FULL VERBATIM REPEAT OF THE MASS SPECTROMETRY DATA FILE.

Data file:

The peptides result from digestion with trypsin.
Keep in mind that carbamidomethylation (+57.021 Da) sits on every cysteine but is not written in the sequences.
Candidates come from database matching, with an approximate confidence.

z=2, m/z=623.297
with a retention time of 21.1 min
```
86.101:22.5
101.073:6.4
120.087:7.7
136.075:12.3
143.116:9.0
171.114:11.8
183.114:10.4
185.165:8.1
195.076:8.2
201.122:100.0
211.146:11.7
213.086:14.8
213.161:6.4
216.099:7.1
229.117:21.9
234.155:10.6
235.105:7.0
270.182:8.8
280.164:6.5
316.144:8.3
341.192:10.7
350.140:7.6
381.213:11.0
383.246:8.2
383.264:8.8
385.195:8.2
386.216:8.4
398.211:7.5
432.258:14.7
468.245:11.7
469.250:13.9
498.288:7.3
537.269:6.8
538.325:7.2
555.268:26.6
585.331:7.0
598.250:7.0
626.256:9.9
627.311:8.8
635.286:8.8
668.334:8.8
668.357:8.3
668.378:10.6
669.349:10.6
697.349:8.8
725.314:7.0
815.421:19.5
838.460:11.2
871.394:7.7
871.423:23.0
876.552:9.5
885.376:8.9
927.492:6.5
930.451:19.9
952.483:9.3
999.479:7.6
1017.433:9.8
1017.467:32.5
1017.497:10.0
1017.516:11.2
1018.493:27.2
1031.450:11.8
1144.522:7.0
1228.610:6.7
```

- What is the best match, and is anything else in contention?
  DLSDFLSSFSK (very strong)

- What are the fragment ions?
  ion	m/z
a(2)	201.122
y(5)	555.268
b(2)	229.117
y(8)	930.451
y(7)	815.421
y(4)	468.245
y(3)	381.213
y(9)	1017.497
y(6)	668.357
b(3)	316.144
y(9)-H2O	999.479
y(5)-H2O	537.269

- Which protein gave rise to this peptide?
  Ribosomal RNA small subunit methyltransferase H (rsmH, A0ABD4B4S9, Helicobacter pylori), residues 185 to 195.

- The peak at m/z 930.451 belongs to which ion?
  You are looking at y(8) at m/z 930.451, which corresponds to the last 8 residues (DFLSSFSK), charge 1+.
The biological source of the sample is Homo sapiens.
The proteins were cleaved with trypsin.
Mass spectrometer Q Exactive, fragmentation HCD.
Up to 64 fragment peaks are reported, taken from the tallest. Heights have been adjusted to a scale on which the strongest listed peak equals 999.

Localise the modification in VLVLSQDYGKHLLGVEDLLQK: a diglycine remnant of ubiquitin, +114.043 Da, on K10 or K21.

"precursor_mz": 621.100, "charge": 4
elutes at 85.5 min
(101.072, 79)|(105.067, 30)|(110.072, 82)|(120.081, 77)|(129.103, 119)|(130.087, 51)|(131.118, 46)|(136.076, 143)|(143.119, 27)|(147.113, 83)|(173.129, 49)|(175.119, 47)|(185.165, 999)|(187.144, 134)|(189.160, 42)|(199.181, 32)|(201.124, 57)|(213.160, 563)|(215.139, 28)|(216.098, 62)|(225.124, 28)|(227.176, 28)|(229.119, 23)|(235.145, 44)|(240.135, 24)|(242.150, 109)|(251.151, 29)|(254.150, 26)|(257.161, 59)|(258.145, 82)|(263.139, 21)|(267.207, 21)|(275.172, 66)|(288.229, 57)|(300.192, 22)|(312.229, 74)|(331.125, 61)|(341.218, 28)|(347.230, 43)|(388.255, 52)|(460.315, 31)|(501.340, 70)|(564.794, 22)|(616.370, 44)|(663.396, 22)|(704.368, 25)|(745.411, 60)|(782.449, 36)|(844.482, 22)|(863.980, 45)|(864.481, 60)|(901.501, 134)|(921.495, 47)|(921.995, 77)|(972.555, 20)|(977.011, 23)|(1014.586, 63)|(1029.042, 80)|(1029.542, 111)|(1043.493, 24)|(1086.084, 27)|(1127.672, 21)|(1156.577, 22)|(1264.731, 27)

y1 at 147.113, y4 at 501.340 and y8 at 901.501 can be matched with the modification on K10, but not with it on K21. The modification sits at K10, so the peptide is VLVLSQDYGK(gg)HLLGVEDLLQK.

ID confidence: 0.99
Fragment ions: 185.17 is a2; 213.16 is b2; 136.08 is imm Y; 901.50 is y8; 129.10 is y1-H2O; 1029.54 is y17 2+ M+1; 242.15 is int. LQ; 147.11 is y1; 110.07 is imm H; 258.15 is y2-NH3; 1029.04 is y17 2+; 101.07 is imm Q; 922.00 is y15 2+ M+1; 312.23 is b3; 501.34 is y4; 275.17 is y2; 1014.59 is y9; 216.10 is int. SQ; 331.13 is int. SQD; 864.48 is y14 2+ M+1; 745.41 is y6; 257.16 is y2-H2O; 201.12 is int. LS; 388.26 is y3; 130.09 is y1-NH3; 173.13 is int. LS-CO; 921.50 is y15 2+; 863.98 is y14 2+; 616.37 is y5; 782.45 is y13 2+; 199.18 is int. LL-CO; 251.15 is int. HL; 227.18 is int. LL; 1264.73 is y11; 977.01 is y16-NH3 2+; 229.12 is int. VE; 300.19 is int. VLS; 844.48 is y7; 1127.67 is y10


The peptides result from digestion with trypsin.
Keep in mind that carbamidomethylation (+57.021 Da) sits on every cysteine but is not written in the sequences.
Candidates come from database matching, with an approximate confidence.

z=2, m/z=623.297
with a retention time of 21.1 min
```
86.101:22.5
101.073:6.4
120.087:7.7
136.075:12.3
143.116:9.0
171.114:11.8
183.114:10.4
185.165:8.1
195.076:8.2
201.122:100.0
211.146:11.7
213.086:14.8
213.161:6.4
216.099:7.1
229.117:21.9
234.155:10.6
235.105:7.0
270.182:8.8
280.164:6.5
316.144:8.3
341.192:10.7
350.140:7.6
381.213:11.0
383.246:8.2
383.264:8.8
385.195:8.2
386.216:8.4
398.211:7.5
432.258:14.7
468.245:11.7
469.250:13.9
498.288:7.3
537.269:6.8
538.325:7.2
555.268:26.6
585.331:7.0
598.250:7.0
626.256:9.9
627.311:8.8
635.286:8.8
668.334:8.8
668.357:8.3
668.378:10.6
669.349:10.6
697.349:8.8
725.314:7.0
815.421:19.5
838.460:11.2
871.394:7.7
871.423:23.0
876.552:9.5
885.376:8.9
927.492:6.5
930.451:19.9
952.483:9.3
999.479:7.6
1017.433:9.8
1017.467:32.5
1017.497:10.0
1017.516:11.2
1018.493:27.2
1031.450:11.8
1144.522:7.0
1228.610:6.7
```

- What is the best match, and is anything else in contention?
  DLSDFLSSFSK (very strong)

- What are the fragment ions?
  ion	m/z
a(2)	201.122
y(5)	555.268
b(2)	229.117
y(8)	930.451
y(7)	815.421
y(4)	468.245
y(3)	381.213
y(9)	1017.497
y(6)	668.357
b(3)	316.144
y(9)-H2O	999.479
y(5)-H2O	537.269

- Which protein gave rise to this peptide?
  Ribosomal RNA small subunit methyltransferase H (rsmH, A0ABD4B4S9, Helicobacter pylori), residues 185 to 195.

- The peak at m/z 930.451 belongs to which ion?
  You are looking at y(8) at m/z 930.451, which corresponds to the last 8 residues (DFLSSFSK), charge 1+.
The biological source of the sample is Homo sapiens.
The proteins were cleaved with trypsin.
Mass spectrometer Q Exactive, fragmentation HCD.
Up to 64 fragment peaks are reported, taken from the tallest. Heights have been adjusted to a scale on which the strongest listed peak equals 999.

Localise the modification in VLVLSQDYGKHLLGVEDLLQK: a diglycine remnant of ubiquitin, +114.043 Da, on K10 or K21.

"precursor_mz": 621.100, "charge": 4
elutes at 85.5 min
(101.072, 79)|(105.067, 30)|(110.072, 82)|(120.081, 77)|(129.103, 119)|(130.087, 51)|(131.118, 46)|(136.076, 143)|(143.119, 27)|(147.113, 83)|(173.129, 49)|(175.119, 47)|(185.165, 999)|(187.144, 134)|(189.160, 42)|(199.181, 32)|(201.124, 57)|(213.160, 563)|(215.139, 28)|(216.098, 62)|(225.124, 28)|(227.176, 28)|(229.119, 23)|(235.145, 44)|(240.135, 24)|(242.150, 109)|(251.151, 29)|(254.150, 26)|(257.161, 59)|(258.145, 82)|(263.139, 21)|(267.207, 21)|(275.172, 66)|(288.229, 57)|(300.192, 22)|(312.229, 74)|(331.125, 61)|(341.218, 28)|(347.230, 43)|(388.255, 52)|(460.315, 31)|(501.340, 70)|(564.794, 22)|(616.370, 44)|(663.396, 22)|(704.368, 25)|(745.411, 60)|(782.449, 36)|(844.482, 22)|(863.980, 45)|(864.481, 60)|(901.501, 134)|(921.495, 47)|(921.995, 77)|(972.555, 20)|(977.011, 23)|(1014.586, 63)|(1029.042, 80)|(1029.542, 111)|(1043.493, 24)|(1086.084, 27)|(1127.672, 21)|(1156.577, 22)|(1264.731, 27)

y1 at 147.113, y4 at 501.340 and y8 at 901.501 can be matched with the modification on K10, but not with it on K21. The modification sits at K10, so the peptide is VLVLSQDYGK(gg)HLLGVEDLLQK.

ID confidence: 0.99
Fragment ions: 185.17 is a2; 213.16 is b2; 136.08 is imm Y; 901.50 is y8; 129.10 is y1-H2O; 1029.54 is y17 2+ M+1; 242.15 is int. LQ; 147.11 is y1; 110.07 is imm H; 258.15 is y2-NH3; 1029.04 is y17 2+; 101.07 is imm Q; 922.00 is y15 2+ M+1; 312.23 is b3; 501.34 is y4; 275.17 is y2; 1014.59 is y9; 216.10 is int. SQ; 331.13 is int. SQD; 864.48 is y14 2+ M+1; 745.41 is y6; 257.16 is y2-H2O; 201.12 is int. LS; 388.26 is y3; 130.09 is y1-NH3; 173.13 is int. LS-CO; 921.50 is y15 2+; 863.98 is y14 2+; 616.37 is y5; 782.45 is y13 2+; 199.18 is int. LL-CO; 251.15 is int. HL; 227.18 is int. LL; 1264.73 is y11; 977.01 is y16-NH3 2+; 229.12 is int. VE; 300.19 is int. VLS; 844.48 is y7; 1127.67 is y10